The Hedge Fund Law Report Provides Due Diligence Roadmap for Institutional Investors Examining Use by Hedge Fund Managers of Expert Networks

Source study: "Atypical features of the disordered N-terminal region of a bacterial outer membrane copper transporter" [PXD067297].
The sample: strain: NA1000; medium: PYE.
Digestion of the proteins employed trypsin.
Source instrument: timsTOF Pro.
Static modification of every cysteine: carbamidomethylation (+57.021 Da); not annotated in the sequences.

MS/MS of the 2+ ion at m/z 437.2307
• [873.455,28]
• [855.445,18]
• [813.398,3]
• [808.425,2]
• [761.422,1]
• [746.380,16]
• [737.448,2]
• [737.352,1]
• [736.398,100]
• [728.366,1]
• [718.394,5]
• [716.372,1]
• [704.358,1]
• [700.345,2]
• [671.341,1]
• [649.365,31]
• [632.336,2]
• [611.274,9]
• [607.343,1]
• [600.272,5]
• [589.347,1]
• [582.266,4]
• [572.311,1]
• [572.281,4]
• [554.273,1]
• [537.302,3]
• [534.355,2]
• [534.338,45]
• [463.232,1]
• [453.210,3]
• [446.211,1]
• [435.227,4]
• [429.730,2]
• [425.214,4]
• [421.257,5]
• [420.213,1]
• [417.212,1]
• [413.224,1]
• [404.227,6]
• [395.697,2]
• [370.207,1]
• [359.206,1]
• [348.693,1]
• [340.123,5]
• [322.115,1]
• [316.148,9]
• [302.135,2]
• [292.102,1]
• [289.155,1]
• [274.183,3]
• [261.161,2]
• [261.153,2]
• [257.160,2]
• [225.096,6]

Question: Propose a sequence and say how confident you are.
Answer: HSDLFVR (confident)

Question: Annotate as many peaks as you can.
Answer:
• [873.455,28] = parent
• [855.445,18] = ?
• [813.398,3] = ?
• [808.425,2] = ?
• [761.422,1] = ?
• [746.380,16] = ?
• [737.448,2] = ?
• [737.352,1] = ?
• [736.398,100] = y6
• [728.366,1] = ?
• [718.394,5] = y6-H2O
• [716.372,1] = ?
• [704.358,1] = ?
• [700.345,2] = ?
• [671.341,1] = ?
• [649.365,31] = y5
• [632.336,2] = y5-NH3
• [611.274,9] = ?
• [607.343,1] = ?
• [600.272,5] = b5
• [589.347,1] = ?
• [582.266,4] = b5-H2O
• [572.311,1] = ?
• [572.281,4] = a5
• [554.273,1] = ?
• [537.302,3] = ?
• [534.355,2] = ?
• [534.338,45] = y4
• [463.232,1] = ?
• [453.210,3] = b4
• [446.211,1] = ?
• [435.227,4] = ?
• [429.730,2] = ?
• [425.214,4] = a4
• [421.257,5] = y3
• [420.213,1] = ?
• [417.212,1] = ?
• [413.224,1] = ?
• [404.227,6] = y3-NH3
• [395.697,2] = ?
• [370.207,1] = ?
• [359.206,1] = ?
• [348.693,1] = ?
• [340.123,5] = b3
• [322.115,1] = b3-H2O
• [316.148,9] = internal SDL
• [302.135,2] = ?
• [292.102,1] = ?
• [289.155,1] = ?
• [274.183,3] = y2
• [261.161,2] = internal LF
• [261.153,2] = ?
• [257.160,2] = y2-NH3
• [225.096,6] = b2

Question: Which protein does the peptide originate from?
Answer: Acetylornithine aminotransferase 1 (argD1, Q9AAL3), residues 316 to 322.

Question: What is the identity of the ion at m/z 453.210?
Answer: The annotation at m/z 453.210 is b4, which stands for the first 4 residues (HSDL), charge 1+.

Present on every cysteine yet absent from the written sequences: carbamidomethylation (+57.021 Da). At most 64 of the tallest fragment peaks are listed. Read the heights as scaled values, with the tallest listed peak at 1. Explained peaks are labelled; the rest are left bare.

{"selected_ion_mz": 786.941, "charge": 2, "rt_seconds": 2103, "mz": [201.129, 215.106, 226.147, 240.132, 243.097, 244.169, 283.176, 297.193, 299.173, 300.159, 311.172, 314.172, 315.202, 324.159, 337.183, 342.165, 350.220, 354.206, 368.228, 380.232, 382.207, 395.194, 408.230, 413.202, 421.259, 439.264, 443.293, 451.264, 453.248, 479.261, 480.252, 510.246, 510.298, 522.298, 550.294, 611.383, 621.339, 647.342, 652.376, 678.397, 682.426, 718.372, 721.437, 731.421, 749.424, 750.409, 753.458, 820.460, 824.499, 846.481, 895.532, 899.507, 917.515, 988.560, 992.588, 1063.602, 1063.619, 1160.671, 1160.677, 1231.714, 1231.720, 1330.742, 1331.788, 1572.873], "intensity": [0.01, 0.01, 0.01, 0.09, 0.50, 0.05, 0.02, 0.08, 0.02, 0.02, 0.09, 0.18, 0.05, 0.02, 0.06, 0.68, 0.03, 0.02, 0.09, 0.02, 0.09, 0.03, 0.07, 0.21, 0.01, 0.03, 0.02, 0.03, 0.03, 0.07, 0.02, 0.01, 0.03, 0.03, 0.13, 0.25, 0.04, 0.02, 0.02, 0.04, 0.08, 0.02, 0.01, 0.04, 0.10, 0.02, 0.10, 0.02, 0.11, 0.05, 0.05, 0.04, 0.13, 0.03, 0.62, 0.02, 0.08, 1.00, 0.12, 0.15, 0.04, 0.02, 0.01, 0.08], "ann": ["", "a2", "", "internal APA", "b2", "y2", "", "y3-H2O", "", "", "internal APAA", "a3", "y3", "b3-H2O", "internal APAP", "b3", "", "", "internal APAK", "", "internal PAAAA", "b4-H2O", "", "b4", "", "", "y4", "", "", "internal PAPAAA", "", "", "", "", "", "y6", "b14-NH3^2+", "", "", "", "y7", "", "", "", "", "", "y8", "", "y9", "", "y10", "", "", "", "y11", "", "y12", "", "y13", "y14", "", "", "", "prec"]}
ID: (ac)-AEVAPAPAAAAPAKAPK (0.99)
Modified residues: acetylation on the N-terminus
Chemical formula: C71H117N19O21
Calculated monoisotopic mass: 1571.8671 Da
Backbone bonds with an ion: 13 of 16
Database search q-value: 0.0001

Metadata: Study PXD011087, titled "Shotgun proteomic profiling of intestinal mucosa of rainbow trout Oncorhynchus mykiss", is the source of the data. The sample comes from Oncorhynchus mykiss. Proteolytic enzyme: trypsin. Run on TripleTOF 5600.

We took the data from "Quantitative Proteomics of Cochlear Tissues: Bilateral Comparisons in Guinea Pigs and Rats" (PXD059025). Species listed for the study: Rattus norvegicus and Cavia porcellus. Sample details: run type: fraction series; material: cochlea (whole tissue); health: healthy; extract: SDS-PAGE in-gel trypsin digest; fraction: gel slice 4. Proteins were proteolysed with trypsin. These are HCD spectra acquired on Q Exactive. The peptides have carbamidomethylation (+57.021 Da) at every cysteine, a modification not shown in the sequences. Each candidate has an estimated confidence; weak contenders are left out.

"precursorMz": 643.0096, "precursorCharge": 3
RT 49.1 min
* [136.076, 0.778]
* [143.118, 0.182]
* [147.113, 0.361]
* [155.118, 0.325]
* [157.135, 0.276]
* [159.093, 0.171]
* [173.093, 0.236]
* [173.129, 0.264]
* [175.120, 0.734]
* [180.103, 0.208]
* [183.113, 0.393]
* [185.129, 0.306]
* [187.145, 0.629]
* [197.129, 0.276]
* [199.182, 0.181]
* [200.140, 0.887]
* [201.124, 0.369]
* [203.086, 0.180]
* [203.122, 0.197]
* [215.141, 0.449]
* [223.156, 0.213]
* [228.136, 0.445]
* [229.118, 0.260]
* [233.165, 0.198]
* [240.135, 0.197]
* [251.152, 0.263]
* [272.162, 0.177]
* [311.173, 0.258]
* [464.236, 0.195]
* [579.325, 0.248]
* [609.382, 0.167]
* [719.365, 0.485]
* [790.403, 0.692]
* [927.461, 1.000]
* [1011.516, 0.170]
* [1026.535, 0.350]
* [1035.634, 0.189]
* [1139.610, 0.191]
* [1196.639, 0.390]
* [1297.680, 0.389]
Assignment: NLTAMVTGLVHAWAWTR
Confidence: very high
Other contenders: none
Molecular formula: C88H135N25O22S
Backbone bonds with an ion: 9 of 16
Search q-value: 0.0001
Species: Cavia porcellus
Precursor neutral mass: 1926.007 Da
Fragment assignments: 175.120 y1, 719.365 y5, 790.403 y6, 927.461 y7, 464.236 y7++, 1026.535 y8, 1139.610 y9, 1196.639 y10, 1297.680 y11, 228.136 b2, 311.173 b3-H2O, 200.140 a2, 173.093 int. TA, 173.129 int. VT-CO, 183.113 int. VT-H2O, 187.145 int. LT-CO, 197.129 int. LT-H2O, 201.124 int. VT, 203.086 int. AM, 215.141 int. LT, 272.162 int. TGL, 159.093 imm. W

Hedge fund managers have responded to the ongoing expert networks investigation by revisiting their insider trading compliance policies and procedures generally, and their expert networks policies specifically.  See “How Can Hedge Fund Managers Avoid Insider Trading Violations When Using Expert Networks?  (Part One of Two),” Hedge Fund Law Report, Vol. 4, No. 5 (Feb. 10, 2011).  Institutional investors have responded by updating their due diligence questionnaires and approaches.  At a minimum, investors are asking their current or prospective managers: whether they use expert networks and if so which; what compliance policies and procedures they have in place with respect to the use of expert networks; and whether they are under investigation for insider trading in connection with expert networks.  But investor due diligence on this topic can get significantly more granular.  According to one well-regarded industry source with whom we spoke, some institutional investors, or their third-party due diligence service providers, are asking their current or prospective managers for records of trades (in hedge funds and personal accounts) in securities of companies mentioned in the primary civil and criminal expert network complaints, around the dates mentioned in those complaints.  The goals of this exercise are to uncover trading patterns that resemble the patterns described in the complaints, to discover spikes in advance of earnings releases mentioned in the complaints and to find other fund or personal trading that is suspicious in light of the allegations in the complaints.  Regulators have undertaken similar analyses of trading patterns for some time, usually with the goal of identifying evidence of insider trading or market manipulation; and those efforts have improved in speed and effectiveness as the relevant technology has improved.  But institutional investors generally have not undertaken due diligence of this sort because it has been considered too attenuated – too much of a search for a needle in a haystack.  The key difference here is that the expert networks insider trading complaints provide a roadmap to potentially problematic issuers, dates and events.  The practical problem is that those issuers, dates and events are buried in hundreds of pages of legal papers.  We at the Hedge Fund Law Report have solved this problem by: analyzing the primary civil and criminal complaints alleging the use of expert networks to facilitate insider trading in technology company shares (as distinct from the biotechnology-related matters); extracting the salient facts; and organizing them in a manner that can serve as a due diligence roadmap for institutional investors.  This article contains the results of that analysis.  This article is long – close to 20 pages – but shorter than the source documents, and a ready-made framework for hedge fund due diligence.  Specifically, this article contains: a chart listing the names of the key civil and criminal defendants, their employers and job descriptions during the relevant periods and the charges brought against them; a list of the public companies about which Primary Global Research, LLC (PGR) experts allegedly passed material nonpublic information (MNPI) to PGR clients; the language of PGR and relevant public company compliance policies; PGR revenues and revenue sources; compensation numbers of PGR experts and employees; and sources of the data and information underlying the allegations in the criminal complaints.  In addition, this article contains a detailed summary of the allegations in the primary civil and criminal complaints against various categories of defendants, including: employees or former employees of PGR; experts in PGR’s network who also worked at technology companies; and employees or principals of hedge fund management companies that were also clients of PGR.  To enhance the utility of this article, we have listed the allegations chronologically in each category and emphasized the specific types of information alleged to have been improperly communicated.  Also, for each material allegation mentioned in this article, we have included references to the specific paragraphs of the relevant complaint containing the allegation, and we have included links to the relevant complaints.  Finally, it should be emphasized that this article is intended for use not only by institutional investors, but also by hedge fund managers.  That is, just as institutional investors can use this article as a framework for performing due diligence, managers can use this article to prepare for due diligence requests that may be in the offing.  While such preparation likely would not rise to the level of an “internal investigation,” managers may consider an internal review of fund and employee trading based on the issuers, dates and events mentioned in the complaints in this article.  Just as it is preferable for a manager to uncover bad facts before the SEC does so in an examination, it is better for a manager to uncover bad facts before an investor does so in due diligence.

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